Written Reviews

Rosencrantz & Guildenstern Are Dead (1990)

Rosencrantz & Guildenstern Are Dead (1990)I watched this movie when it first came out in 1990 and thought it was fantastic. I had never seen anything so intelligent, slippery, surreal and downright enjoyable as this play within a play. I enjoyed the experience with every fiber of my being. The two leads were sheer perfection in their roles as Rosencrantz & Guildenstern (or is it Guildenstern & Rosencrantz?). The humor is dry. The pacing is slow. The sets are limited. The setting is in Shakespeare’s mid-sixteenth century. Most of these details when combined do not a good feature film make. However, in this case, it is an amazing and mesmerizing triumph.

Tim Roth & Gary Oldman are energetic, confused, quizzical and supportive as the two title characters. Their chemistry is special. However, it is the twisted, genius screenplay by the writer/director, Tom Stoppard, that is the true star of this movie. Based on two very minor but pivotal characters in William Shakespeare’s “Hamlet”, Stoppard has pulled the curtain back to show what these two hapless characters are thinking when they realize all too late that their fates are not their own.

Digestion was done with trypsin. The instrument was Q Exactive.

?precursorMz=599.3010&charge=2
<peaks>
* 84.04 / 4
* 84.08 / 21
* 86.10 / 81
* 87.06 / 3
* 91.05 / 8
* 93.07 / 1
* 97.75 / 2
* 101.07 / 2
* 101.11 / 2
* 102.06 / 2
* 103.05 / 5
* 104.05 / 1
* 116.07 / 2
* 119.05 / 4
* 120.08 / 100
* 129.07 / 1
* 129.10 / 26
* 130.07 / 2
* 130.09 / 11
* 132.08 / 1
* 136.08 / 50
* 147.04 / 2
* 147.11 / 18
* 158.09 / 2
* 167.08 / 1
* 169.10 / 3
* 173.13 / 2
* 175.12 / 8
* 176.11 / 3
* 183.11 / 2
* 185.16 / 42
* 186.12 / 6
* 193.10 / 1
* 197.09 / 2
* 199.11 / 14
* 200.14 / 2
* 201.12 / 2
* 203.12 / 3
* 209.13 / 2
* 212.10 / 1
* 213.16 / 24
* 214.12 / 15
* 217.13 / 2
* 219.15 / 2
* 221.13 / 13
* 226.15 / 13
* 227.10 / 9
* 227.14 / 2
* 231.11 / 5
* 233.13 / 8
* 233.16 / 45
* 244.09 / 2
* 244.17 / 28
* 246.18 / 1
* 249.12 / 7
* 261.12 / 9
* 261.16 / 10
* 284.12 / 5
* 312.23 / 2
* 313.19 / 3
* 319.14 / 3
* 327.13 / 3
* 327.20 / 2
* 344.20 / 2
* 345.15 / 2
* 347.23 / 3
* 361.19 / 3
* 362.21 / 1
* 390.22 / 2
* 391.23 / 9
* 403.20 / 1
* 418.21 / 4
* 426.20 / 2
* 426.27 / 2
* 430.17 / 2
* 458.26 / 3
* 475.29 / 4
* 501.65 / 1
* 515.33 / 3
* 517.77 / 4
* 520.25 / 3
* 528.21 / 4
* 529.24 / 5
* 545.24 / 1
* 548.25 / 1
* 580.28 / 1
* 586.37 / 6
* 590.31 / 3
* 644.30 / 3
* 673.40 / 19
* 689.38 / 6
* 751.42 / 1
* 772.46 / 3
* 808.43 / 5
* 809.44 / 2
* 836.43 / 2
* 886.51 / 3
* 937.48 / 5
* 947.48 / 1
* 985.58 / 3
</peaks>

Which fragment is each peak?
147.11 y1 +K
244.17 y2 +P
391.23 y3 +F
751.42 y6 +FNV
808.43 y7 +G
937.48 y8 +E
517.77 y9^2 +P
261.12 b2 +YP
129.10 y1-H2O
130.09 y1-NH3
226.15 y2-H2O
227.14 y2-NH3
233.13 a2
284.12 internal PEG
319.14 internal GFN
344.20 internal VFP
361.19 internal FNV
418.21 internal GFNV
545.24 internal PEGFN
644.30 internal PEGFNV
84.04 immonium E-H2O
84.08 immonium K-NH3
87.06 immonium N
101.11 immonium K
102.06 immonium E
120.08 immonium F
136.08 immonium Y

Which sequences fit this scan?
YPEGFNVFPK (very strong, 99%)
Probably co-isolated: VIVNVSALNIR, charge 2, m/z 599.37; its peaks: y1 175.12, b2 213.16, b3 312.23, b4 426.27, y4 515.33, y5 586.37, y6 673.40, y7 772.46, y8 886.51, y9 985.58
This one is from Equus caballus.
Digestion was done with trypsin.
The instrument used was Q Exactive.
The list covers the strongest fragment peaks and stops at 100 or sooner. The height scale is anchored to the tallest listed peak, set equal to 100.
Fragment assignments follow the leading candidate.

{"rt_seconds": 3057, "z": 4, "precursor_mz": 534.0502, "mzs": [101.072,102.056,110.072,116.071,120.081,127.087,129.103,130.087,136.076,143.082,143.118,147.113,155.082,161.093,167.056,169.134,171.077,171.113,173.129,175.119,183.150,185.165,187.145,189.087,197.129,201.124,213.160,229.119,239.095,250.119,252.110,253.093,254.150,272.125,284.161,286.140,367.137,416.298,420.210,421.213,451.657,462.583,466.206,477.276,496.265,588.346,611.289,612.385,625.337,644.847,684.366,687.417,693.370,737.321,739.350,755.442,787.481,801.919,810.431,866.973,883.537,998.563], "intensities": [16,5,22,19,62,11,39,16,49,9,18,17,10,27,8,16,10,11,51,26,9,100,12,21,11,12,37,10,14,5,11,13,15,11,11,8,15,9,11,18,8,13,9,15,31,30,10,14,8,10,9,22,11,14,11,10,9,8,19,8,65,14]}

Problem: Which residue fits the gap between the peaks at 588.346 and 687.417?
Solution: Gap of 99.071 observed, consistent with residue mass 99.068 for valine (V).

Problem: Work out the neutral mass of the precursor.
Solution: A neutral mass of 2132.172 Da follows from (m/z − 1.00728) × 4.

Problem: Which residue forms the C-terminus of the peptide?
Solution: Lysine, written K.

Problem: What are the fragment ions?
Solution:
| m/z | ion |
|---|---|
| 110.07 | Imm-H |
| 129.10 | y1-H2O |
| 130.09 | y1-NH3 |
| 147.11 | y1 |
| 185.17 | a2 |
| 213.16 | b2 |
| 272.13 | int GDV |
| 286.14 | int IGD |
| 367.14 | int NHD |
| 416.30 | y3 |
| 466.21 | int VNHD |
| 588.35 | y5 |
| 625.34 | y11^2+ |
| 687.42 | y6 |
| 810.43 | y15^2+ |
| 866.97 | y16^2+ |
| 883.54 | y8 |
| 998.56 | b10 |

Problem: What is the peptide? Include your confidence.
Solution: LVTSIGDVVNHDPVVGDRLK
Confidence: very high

Walking in circles without direction, talking in circles without ever having meaning, playing “word tennis” without rules yet realizing the rules are of their own choosing… It is inspired literature that translates into a beautiful story.

With an exemplary supporting cast of Medieval players led by American actor Richard Dreyfuss and a ridiculously talented group of actors as the “real” Hamlet characters, this story plays with the English language as though the audience is intelligent and following the leads to their inevitable end. This is the type of writing that all aspiring writers should study. To take Shakespeare’s Old English and weave it throughout the narrative while the lead characters come in and out of the actual “Hamlet” play while explaining their predicament all the while. There is no cheap voice-over narration. The action/direction falls on screen with all it’s beauty, all it’s faults and all it’s genius.

This movie should not be watched as a stand-alone story. If you have never read/seen “Hamlet” either in print or on stage, you will not understand all the ins-and-outs of the screenplay fabric. The story relies on the audience having already understood the direction of our anti-heroes. However, if you do understand “Hamlet”, you will enjoy a fantastic story unfolding on the screen before your eyes. This is a beautiful movie that will keep you engrossed from beginning to end. I can’t recommend it highly enough.

What do you think of the film? Let us know in the comments below.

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Intelligent, surreal comedy proving a play within a play can be done with class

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